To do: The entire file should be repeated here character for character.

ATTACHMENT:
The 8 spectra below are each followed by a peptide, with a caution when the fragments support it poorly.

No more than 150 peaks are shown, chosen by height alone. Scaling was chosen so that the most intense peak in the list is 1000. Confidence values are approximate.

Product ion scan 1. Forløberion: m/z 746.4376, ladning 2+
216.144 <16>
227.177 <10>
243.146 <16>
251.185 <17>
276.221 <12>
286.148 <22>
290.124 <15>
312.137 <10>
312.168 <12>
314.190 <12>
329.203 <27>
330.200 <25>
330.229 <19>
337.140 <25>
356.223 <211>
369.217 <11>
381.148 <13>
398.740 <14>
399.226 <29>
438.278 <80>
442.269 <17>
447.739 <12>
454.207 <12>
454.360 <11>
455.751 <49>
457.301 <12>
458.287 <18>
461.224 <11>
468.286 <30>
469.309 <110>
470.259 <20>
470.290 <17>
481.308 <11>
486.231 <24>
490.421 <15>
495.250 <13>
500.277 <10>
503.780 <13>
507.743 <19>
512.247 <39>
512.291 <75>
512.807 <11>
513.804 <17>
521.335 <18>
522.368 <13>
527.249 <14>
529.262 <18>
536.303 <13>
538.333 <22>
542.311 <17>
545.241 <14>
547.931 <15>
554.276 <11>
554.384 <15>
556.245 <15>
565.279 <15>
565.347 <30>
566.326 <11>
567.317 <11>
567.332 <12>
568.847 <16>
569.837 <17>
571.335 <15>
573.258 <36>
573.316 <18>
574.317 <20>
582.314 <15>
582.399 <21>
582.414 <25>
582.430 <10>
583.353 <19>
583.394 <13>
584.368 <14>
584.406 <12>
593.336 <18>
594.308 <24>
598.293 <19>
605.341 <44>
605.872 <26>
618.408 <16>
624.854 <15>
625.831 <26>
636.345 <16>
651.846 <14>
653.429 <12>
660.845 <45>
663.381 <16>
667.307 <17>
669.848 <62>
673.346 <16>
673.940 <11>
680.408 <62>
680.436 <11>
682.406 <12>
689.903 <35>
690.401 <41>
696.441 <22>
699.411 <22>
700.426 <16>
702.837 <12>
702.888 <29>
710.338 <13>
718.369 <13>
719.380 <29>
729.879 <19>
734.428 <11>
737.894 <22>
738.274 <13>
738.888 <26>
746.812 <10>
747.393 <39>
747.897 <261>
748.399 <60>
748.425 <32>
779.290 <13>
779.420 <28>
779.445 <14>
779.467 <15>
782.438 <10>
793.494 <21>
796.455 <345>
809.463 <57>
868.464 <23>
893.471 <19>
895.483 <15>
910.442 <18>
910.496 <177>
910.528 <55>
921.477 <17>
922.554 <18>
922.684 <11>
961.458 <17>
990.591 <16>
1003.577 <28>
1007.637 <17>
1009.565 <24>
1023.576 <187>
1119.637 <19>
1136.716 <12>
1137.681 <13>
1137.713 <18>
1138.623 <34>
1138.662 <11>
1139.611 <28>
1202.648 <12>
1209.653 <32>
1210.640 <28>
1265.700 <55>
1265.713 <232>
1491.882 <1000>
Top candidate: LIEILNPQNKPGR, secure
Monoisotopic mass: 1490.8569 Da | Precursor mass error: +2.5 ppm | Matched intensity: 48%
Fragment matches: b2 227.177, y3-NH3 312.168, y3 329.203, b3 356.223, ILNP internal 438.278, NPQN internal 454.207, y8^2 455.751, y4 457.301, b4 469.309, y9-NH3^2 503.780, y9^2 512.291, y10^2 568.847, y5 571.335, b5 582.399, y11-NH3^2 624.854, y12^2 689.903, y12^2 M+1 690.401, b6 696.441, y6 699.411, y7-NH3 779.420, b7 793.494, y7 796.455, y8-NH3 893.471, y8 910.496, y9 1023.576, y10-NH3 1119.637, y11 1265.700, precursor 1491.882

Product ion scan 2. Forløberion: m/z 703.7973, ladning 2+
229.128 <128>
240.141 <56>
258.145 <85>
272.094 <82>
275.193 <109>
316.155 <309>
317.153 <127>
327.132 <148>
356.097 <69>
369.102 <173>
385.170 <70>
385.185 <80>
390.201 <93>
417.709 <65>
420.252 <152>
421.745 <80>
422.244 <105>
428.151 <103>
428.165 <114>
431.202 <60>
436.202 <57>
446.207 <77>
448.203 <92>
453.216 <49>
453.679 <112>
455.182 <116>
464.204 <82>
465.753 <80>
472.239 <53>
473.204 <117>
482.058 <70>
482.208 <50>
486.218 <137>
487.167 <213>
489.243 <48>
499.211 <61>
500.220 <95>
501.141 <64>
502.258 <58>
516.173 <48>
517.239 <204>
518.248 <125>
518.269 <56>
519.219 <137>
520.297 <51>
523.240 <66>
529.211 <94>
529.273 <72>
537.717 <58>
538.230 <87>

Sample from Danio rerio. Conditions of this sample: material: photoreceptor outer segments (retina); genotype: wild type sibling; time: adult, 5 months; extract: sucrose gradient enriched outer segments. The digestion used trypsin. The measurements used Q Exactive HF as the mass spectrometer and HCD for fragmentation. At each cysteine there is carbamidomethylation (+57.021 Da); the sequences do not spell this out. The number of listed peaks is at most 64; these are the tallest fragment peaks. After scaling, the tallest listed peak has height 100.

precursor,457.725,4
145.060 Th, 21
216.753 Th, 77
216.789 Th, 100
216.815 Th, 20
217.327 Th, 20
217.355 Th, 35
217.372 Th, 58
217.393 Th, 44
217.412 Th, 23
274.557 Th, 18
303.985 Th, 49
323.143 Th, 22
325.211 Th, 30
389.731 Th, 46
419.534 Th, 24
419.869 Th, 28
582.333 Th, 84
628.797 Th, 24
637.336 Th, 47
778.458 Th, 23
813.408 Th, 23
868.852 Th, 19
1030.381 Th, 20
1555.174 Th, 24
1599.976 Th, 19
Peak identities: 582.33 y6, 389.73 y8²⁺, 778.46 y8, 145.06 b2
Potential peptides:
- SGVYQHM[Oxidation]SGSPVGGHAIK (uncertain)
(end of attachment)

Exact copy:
The 8 spectra below are each followed by a peptide, with a caution when the fragments support it poorly.

No more than 150 peaks are shown, chosen by height alone. Scaling was chosen so that the most intense peak in the list is 1000. Confidence values are approximate.

Product ion scan 1. Forløberion: m/z 746.4376, ladning 2+
216.144 <16>
227.177 <10>
243.146 <16>
251.185 <17>
276.221 <12>
286.148 <22>
290.124 <15>
312.137 <10>
312.168 <12>
314.190 <12>
329.203 <27>
330.200 <25>
330.229 <19>
337.140 <25>
356.223 <211>
369.217 <11>
381.148 <13>
398.740 <14>
399.226 <29>
438.278 <80>
442.269 <17>
447.739 <12>
454.207 <12>
454.360 <11>
455.751 <49>
457.301 <12>
458.287 <18>
461.224 <11>
468.286 <30>
469.309 <110>
470.259 <20>
470.290 <17>
481.308 <11>
486.231 <24>
490.421 <15>
495.250 <13>
500.277 <10>
503.780 <13>
507.743 <19>
512.247 <39>
512.291 <75>
512.807 <11>
513.804 <17>
521.335 <18>
522.368 <13>
527.249 <14>
529.262 <18>
536.303 <13>
538.333 <22>
542.311 <17>
545.241 <14>
547.931 <15>
554.276 <11>
554.384 <15>
556.245 <15>
565.279 <15>
565.347 <30>
566.326 <11>
567.317 <11>
567.332 <12>
568.847 <16>
569.837 <17>
571.335 <15>
573.258 <36>
573.316 <18>
574.317 <20>
582.314 <15>
582.399 <21>
582.414 <25>
582.430 <10>
583.353 <19>
583.394 <13>
584.368 <14>
584.406 <12>
593.336 <18>
594.308 <24>
598.293 <19>
605.341 <44>
605.872 <26>
618.408 <16>
624.854 <15>
625.831 <26>
636.345 <16>
651.846 <14>
653.429 <12>
660.845 <45>
663.381 <16>
667.307 <17>
669.848 <62>
673.346 <16>
673.940 <11>
680.408 <62>
680.436 <11>
682.406 <12>
689.903 <35>
690.401 <41>
696.441 <22>
699.411 <22>
700.426 <16>
702.837 <12>
702.888 <29>
710.338 <13>
718.369 <13>
719.380 <29>
729.879 <19>
734.428 <11>
737.894 <22>
738.274 <13>
738.888 <26>
746.812 <10>
747.393 <39>
747.897 <261>
748.399 <60>
748.425 <32>
779.290 <13>
779.420 <28>
779.445 <14>
779.467 <15>
782.438 <10>
793.494 <21>
796.455 <345>
809.463 <57>
868.464 <23>
893.471 <19>
895.483 <15>
910.442 <18>
910.496 <177>
910.528 <55>
921.477 <17>
922.554 <18>
922.684 <11>
961.458 <17>
990.591 <16>
1003.577 <28>
1007.637 <17>
1009.565 <24>
1023.576 <187>
1119.637 <19>
1136.716 <12>
1137.681 <13>
1137.713 <18>
1138.623 <34>
1138.662 <11>
1139.611 <28>
1202.648 <12>
1209.653 <32>
1210.640 <28>
1265.700 <55>
1265.713 <232>
1491.882 <1000>
Top candidate: LIEILNPQNKPGR, secure
Monoisotopic mass: 1490.8569 Da | Precursor mass error: +2.5 ppm | Matched intensity: 48%
Fragment matches: b2 227.177, y3-NH3 312.168, y3 329.203, b3 356.223, ILNP internal 438.278, NPQN internal 454.207, y8^2 455.751, y4 457.301, b4 469.309, y9-NH3^2 503.780, y9^2 512.291, y10^2 568.847, y5 571.335, b5 582.399, y11-NH3^2 624.854, y12^2 689.903, y12^2 M+1 690.401, b6 696.441, y6 699.411, y7-NH3 779.420, b7 793.494, y7 796.455, y8-NH3 893.471, y8 910.496, y9 1023.576, y10-NH3 1119.637, y11 1265.700, precursor 1491.882

Product ion scan 2. Forløberion: m/z 703.7973, ladning 2+
229.128 <128>
240.141 <56>
258.145 <85>
272.094 <82>
275.193 <109>
316.155 <309>
317.153 <127>
327.132 <148>
356.097 <69>
369.102 <173>
385.170 <70>
385.185 <80>
390.201 <93>
417.709 <65>
420.252 <152>
421.745 <80>
422.244 <105>
428.151 <103>
428.165 <114>
431.202 <60>
436.202 <57>
446.207 <77>
448.203 <92>
453.216 <49>
453.679 <112>
455.182 <116>
464.204 <82>
465.753 <80>
472.239 <53>
473.204 <117>
482.058 <70>
482.208 <50>
486.218 <137>
487.167 <213>
489.243 <48>
499.211 <61>
500.220 <95>
501.141 <64>
502.258 <58>
516.173 <48>
517.239 <204>
518.248 <125>
518.269 <56>
519.219 <137>
520.297 <51>
523.240 <66>
529.211 <94>
529.273 <72>
537.717 <58>
538.230 <87>

Sample from Danio rerio. Conditions of this sample: material: photoreceptor outer segments (retina); genotype: wild type sibling; time: adult, 5 months; extract: sucrose gradient enriched outer segments. The digestion used trypsin. The measurements used Q Exactive HF as the mass spectrometer and HCD for fragmentation. At each cysteine there is carbamidomethylation (+57.021 Da); the sequences do not spell this out. The number of listed peaks is at most 64; these are the tallest fragment peaks. After scaling, the tallest listed peak has height 100.

precursor,457.725,4
145.060 Th, 21
216.753 Th, 77
216.789 Th, 100
216.815 Th, 20
217.327 Th, 20
217.355 Th, 35
217.372 Th, 58
217.393 Th, 44
217.412 Th, 23
274.557 Th, 18
303.985 Th, 49
323.143 Th, 22
325.211 Th, 30
389.731 Th, 46
419.534 Th, 24
419.869 Th, 28
582.333 Th, 84
628.797 Th, 24
637.336 Th, 47
778.458 Th, 23
813.408 Th, 23
868.852 Th, 19
1030.381 Th, 20
1555.174 Th, 24
1599.976 Th, 19
Peak identities: 582.33 y6, 389.73 y8²⁺, 778.46 y8, 145.06 b2
Potential peptides:
- SGVYQHM[Oxidation]SGSPVGGHAIK (uncertain)